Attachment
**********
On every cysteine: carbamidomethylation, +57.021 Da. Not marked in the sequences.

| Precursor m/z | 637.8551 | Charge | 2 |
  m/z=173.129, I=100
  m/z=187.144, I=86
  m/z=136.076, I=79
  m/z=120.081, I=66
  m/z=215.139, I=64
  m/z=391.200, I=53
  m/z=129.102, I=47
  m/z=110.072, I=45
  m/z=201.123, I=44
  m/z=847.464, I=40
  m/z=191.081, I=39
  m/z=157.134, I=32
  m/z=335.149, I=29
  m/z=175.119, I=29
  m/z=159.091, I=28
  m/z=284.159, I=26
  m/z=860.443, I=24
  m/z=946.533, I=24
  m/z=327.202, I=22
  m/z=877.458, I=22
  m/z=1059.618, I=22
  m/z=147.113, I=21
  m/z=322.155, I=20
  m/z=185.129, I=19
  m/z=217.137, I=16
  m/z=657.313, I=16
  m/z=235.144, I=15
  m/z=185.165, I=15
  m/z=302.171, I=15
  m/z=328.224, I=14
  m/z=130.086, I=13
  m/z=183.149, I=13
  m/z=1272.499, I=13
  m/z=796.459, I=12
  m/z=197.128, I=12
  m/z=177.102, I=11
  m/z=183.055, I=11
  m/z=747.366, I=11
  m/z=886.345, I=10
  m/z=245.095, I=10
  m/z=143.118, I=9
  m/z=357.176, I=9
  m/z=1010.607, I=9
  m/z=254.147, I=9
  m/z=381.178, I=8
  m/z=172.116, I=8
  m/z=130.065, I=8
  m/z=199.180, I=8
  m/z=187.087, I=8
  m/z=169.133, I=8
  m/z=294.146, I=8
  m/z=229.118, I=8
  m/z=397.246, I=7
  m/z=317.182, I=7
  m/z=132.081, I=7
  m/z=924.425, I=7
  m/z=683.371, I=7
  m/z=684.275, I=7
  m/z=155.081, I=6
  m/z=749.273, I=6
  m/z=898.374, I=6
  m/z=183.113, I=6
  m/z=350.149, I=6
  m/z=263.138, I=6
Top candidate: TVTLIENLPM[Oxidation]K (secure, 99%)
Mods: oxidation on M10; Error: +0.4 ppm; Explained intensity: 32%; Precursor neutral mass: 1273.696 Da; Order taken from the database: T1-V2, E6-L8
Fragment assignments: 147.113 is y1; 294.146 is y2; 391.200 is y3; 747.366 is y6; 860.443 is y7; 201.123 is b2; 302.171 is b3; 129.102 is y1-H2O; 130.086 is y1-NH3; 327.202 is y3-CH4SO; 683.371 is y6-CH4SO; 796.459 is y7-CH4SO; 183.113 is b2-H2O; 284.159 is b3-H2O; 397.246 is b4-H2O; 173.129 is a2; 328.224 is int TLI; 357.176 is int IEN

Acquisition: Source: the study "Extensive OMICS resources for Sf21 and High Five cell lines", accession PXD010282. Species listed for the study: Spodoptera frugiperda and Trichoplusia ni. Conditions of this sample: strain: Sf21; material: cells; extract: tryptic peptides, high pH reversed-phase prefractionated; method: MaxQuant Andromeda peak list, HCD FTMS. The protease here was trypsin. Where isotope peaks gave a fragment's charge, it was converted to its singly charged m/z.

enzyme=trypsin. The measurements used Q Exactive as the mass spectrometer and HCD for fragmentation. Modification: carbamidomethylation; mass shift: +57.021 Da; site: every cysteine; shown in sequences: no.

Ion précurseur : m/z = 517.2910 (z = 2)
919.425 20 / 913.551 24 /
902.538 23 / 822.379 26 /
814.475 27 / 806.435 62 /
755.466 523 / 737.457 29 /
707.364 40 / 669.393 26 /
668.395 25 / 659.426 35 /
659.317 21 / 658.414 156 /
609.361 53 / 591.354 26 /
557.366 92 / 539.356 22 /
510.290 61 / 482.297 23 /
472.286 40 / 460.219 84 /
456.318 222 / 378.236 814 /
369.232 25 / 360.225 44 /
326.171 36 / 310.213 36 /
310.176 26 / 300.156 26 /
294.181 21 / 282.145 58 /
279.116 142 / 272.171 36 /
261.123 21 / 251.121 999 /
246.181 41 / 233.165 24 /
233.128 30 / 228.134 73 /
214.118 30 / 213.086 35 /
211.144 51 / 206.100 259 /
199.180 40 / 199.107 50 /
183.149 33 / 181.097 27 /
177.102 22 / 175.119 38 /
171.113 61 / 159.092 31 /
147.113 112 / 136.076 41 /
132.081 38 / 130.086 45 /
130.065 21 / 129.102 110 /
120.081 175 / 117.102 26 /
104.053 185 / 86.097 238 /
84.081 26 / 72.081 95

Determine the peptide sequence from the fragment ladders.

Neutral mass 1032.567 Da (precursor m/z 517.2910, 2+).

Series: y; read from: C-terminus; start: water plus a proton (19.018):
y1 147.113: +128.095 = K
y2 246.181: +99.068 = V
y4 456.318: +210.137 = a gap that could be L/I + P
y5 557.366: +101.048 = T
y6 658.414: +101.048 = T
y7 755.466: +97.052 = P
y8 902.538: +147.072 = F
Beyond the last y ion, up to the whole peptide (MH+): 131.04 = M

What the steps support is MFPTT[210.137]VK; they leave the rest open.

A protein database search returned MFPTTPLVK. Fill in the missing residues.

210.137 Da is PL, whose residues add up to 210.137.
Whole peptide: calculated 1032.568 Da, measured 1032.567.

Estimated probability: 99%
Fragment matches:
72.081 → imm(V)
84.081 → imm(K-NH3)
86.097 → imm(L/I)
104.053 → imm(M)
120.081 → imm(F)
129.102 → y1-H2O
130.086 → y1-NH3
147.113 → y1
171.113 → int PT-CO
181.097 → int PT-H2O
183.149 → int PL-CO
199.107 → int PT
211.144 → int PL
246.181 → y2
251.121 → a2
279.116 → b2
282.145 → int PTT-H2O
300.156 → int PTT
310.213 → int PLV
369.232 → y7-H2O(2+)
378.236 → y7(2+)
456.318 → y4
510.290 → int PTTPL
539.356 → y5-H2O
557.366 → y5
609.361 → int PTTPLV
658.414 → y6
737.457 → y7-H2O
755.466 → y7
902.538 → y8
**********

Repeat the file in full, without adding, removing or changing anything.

On every cysteine: carbamidomethylation, +57.021 Da. Not marked in the sequences.

| Precursor m/z | 637.8551 | Charge | 2 |
  m/z=173.129, I=100
  m/z=187.144, I=86
  m/z=136.076, I=79
  m/z=120.081, I=66
  m/z=215.139, I=64
  m/z=391.200, I=53
  m/z=129.102, I=47
  m/z=110.072, I=45
  m/z=201.123, I=44
  m/z=847.464, I=40
  m/z=191.081, I=39
  m/z=157.134, I=32
  m/z=335.149, I=29
  m/z=175.119, I=29
  m/z=159.091, I=28
  m/z=284.159, I=26
  m/z=860.443, I=24
  m/z=946.533, I=24
  m/z=327.202, I=22
  m/z=877.458, I=22
  m/z=1059.618, I=22
  m/z=147.113, I=21
  m/z=322.155, I=20
  m/z=185.129, I=19
  m/z=217.137, I=16
  m/z=657.313, I=16
  m/z=235.144, I=15
  m/z=185.165, I=15
  m/z=302.171, I=15
  m/z=328.224, I=14
  m/z=130.086, I=13
  m/z=183.149, I=13
  m/z=1272.499, I=13
  m/z=796.459, I=12
  m/z=197.128, I=12
  m/z=177.102, I=11
  m/z=183.055, I=11
  m/z=747.366, I=11
  m/z=886.345, I=10
  m/z=245.095, I=10
  m/z=143.118, I=9
  m/z=357.176, I=9
  m/z=1010.607, I=9
  m/z=254.147, I=9
  m/z=381.178, I=8
  m/z=172.116, I=8
  m/z=130.065, I=8
  m/z=199.180, I=8
  m/z=187.087, I=8
  m/z=169.133, I=8
  m/z=294.146, I=8
  m/z=229.118, I=8
  m/z=397.246, I=7
  m/z=317.182, I=7
  m/z=132.081, I=7
  m/z=924.425, I=7
  m/z=683.371, I=7
  m/z=684.275, I=7
  m/z=155.081, I=6
  m/z=749.273, I=6
  m/z=898.374, I=6
  m/z=183.113, I=6
  m/z=350.149, I=6
  m/z=263.138, I=6
Top candidate: TVTLIENLPM[Oxidation]K (secure, 99%)
Mods: oxidation on M10; Error: +0.4 ppm; Explained intensity: 32%; Precursor neutral mass: 1273.696 Da; Order taken from the database: T1-V2, E6-L8
Fragment assignments: 147.113 is y1; 294.146 is y2; 391.200 is y3; 747.366 is y6; 860.443 is y7; 201.123 is b2; 302.171 is b3; 129.102 is y1-H2O; 130.086 is y1-NH3; 327.202 is y3-CH4SO; 683.371 is y6-CH4SO; 796.459 is y7-CH4SO; 183.113 is b2-H2O; 284.159 is b3-H2O; 397.246 is b4-H2O; 173.129 is a2; 328.224 is int TLI; 357.176 is int IEN

Acquisition: Source: the study "Extensive OMICS resources for Sf21 and High Five cell lines", accession PXD010282. Species listed for the study: Spodoptera frugiperda and Trichoplusia ni. Conditions of this sample: strain: Sf21; material: cells; extract: tryptic peptides, high pH reversed-phase prefractionated; method: MaxQuant Andromeda peak list, HCD FTMS. The protease here was trypsin. Where isotope peaks gave a fragment's charge, it was converted to its singly charged m/z.

enzyme=trypsin. The measurements used Q Exactive as the mass spectrometer and HCD for fragmentation. Modification: carbamidomethylation; mass shift: +57.021 Da; site: every cysteine; shown in sequences: no.

Ion précurseur : m/z = 517.2910 (z = 2)
919.425 20 / 913.551 24 /
902.538 23 / 822.379 26 /
814.475 27 / 806.435 62 /
755.466 523 / 737.457 29 /
707.364 40 / 669.393 26 /
668.395 25 / 659.426 35 /
659.317 21 / 658.414 156 /
609.361 53 / 591.354 26 /
557.366 92 / 539.356 22 /
510.290 61 / 482.297 23 /
472.286 40 / 460.219 84 /
456.318 222 / 378.236 814 /
369.232 25 / 360.225 44 /
326.171 36 / 310.213 36 /
310.176 26 / 300.156 26 /
294.181 21 / 282.145 58 /
279.116 142 / 272.171 36 /
261.123 21 / 251.121 999 /
246.181 41 / 233.165 24 /
233.128 30 / 228.134 73 /
214.118 30 / 213.086 35 /
211.144 51 / 206.100 259 /
199.180 40 / 199.107 50 /
183.149 33 / 181.097 27 /
177.102 22 / 175.119 38 /
171.113 61 / 159.092 31 /
147.113 112 / 136.076 41 /
132.081 38 / 130.086 45 /
130.065 21 / 129.102 110 /
120.081 175 / 117.102 26 /
104.053 185 / 86.097 238 /
84.081 26 / 72.081 95

Determine the peptide sequence from the fragment ladders.

Neutral mass 1032.567 Da (precursor m/z 517.2910, 2+).

Series: y; read from: C-terminus; start: water plus a proton (19.018):
y1 147.113: +128.095 = K
y2 246.181: +99.068 = V
y4 456.318: +210.137 = a gap that could be L/I + P
y5 557.366: +101.048 = T
y6 658.414: +101.048 = T
y7 755.466: +97.052 = P
y8 902.538: +147.072 = F
Beyond the last y ion, up to the whole peptide (MH+): 131.04 = M

What the steps support is MFPTT[210.137]VK; they leave the rest open.

A protein database search returned MFPTTPLVK. Fill in the missing residues.

210.137 Da is PL, whose residues add up to 210.137.
Whole peptide: calculated 1032.568 Da, measured 1032.567.

Estimated probability: 99%
Fragment matches:
72.081 → imm(V)
84.081 → imm(K-NH3)
86.097 → imm(L/I)
104.053 → imm(M)
120.081 → imm(F)
129.102 → y1-H2O
130.086 → y1-NH3
147.113 → y1
171.113 → int PT-CO
181.097 → int PT-H2O
183.149 → int PL-CO
199.107 → int PT
211.144 → int PL
246.181 → y2
251.121 → a2
279.116 → b2
282.145 → int PTT-H2O
300.156 → int PTT
310.213 → int PLV
369.232 → y7-H2O(2+)
378.236 → y7(2+)
456.318 → y4
510.290 → int PTTPL
539.356 → y5-H2O
557.366 → y5
609.361 → int PTTPLV
658.414 → y6
737.457 → y7-H2O
755.466 → y7
902.538 → y8